The group's breakthrough hit was Sherry, which sat at No 1 on the Billboard US singles chart in 1962. The single opened the door for an extraordinary run of hits in the Seasons' first golden era. Valli and Gaudio talk in detail about the establishment of the Seasons' sound.
|03||20080312||20120708||Paul Sexton's profile of one of the greatest pop vocal groups in chart history picks up at the end of 1967, as dusk was falling on the Four Seasons' incredible run of American hits.|
The previous five years had brought four Number Ones among a total of 13 top ten classics, not to mention countless other widely-loved songs, some of which would become hits for others.
Paul Sexton explores the pressures that continued to pull the group apart, leading to the departure of another original member, Tommy DeVito, in 1971 (after Nick Massi left in 1965). DeVito had run up gambling debts that were bought out by the group in difficult circumstances. And, as both he and Frankie Valli confide, they did not talk again for many years.
But this episode also demonstrates that creative forces in the Four Seasons were still at work. In 1969, the group made the experimental album The Genuine Imitation Life Gazette, which unsettled those who wanted to keep them in their familiar pop vocal pigeonhole, but which has come to be regarded as an important transitional work.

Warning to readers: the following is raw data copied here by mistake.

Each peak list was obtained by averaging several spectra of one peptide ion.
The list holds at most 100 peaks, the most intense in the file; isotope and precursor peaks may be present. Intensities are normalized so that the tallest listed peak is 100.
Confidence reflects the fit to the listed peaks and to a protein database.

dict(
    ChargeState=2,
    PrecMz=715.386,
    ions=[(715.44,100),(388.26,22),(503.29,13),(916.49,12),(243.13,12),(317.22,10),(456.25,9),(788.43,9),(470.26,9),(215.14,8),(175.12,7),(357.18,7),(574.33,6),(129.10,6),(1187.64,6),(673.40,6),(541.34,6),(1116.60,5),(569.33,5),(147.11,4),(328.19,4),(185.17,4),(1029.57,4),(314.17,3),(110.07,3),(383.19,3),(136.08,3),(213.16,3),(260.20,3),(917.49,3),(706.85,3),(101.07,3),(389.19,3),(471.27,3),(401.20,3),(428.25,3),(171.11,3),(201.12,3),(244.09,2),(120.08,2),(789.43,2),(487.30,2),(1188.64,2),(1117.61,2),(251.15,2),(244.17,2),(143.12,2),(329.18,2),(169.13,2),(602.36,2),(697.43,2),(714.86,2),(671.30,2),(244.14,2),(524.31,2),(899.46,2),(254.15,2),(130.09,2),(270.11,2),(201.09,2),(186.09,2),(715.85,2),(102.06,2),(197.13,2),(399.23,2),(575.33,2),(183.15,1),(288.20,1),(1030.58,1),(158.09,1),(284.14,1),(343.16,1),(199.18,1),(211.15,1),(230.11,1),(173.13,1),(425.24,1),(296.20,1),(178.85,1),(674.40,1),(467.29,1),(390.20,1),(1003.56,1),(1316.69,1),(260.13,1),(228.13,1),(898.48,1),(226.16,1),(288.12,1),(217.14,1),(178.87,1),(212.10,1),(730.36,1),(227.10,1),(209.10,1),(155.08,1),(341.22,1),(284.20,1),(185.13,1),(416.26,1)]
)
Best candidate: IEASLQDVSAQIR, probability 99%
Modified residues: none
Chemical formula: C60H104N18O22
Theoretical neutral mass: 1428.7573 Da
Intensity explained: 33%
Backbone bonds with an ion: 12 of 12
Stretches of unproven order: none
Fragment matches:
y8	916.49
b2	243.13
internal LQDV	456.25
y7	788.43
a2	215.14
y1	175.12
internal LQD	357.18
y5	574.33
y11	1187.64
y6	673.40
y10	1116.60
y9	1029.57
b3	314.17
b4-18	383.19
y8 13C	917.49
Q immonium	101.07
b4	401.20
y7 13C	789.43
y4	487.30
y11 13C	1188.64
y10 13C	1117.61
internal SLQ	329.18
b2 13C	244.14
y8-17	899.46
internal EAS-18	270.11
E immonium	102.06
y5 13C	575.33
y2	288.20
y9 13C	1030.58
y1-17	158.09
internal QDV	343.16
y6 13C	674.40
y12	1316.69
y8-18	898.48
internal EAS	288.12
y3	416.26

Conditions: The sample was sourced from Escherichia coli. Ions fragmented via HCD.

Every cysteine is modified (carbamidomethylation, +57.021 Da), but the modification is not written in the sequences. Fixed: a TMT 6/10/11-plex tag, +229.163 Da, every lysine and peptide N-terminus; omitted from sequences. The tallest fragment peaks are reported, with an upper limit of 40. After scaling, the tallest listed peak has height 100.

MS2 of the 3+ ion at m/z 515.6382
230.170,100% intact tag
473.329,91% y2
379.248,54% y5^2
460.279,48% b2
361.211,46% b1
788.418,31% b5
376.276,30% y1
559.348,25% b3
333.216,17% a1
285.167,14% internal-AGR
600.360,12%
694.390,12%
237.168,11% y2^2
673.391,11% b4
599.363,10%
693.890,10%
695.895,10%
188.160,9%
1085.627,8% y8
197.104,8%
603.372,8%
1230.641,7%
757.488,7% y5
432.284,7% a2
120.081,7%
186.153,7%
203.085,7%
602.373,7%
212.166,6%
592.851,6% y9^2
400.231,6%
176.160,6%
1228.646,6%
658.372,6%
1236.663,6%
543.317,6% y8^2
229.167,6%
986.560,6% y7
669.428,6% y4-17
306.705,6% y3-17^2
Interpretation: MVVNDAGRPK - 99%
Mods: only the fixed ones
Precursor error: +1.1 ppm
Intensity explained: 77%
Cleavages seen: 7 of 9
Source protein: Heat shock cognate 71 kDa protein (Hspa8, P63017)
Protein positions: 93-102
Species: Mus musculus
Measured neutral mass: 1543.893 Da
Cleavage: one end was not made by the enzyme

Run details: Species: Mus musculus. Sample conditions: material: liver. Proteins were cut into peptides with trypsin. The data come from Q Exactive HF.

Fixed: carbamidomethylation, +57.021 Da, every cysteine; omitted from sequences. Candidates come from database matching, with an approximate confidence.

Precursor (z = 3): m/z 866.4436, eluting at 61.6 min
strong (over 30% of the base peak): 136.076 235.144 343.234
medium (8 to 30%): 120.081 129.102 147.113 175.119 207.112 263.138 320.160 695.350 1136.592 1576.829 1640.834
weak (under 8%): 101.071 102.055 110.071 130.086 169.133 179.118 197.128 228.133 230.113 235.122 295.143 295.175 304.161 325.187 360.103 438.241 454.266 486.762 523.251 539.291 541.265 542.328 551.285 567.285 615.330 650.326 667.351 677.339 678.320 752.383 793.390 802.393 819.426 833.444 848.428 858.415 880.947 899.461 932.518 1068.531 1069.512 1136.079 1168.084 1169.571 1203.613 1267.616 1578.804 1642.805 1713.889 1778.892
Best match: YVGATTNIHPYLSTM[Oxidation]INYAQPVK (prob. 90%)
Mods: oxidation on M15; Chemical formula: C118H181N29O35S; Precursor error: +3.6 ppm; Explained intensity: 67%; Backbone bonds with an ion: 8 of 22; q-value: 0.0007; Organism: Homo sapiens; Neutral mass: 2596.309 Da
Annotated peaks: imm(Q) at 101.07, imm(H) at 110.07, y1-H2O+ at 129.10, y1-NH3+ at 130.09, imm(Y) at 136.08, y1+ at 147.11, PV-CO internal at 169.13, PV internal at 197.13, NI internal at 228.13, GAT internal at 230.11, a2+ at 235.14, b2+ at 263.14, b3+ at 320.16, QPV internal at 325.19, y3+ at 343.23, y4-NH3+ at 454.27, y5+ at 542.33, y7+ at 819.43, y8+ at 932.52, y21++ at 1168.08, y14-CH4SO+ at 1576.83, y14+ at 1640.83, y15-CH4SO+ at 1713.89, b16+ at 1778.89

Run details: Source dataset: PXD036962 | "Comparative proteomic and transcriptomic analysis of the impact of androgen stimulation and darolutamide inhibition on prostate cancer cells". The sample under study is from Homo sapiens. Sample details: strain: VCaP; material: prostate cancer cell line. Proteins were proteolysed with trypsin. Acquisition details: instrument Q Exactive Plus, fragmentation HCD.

Co-writer and producer Bob Gaudio also branched out by creating perhaps the greatest hidden gem in the entire catalogue of Frank Sinatra, 1970's Watertown album. He tells the story of that atmospheric record, and the time he invited Sinatra to his house for a swim - before remembering that he didn't have a pool.
Also featured are the songs that became belated UK hits via their club popularity and the Northern Soul circuit, Valli's You're Ready Now and the The Night, from their short stay at Motown. Valli discusses his massive solo success of the mid-1970s with My Eyes Adored You and Swearin' To God, which broke big even as he remained true to the re-emerging Four Seasons.
Arranger Charlie Calello, writer Denny Randell and 1970s Season Lee Shapiro all contribute to the programme, which culminates with the group riding the top ten once again with Who Loves You and December 1963 (Oh What A Night).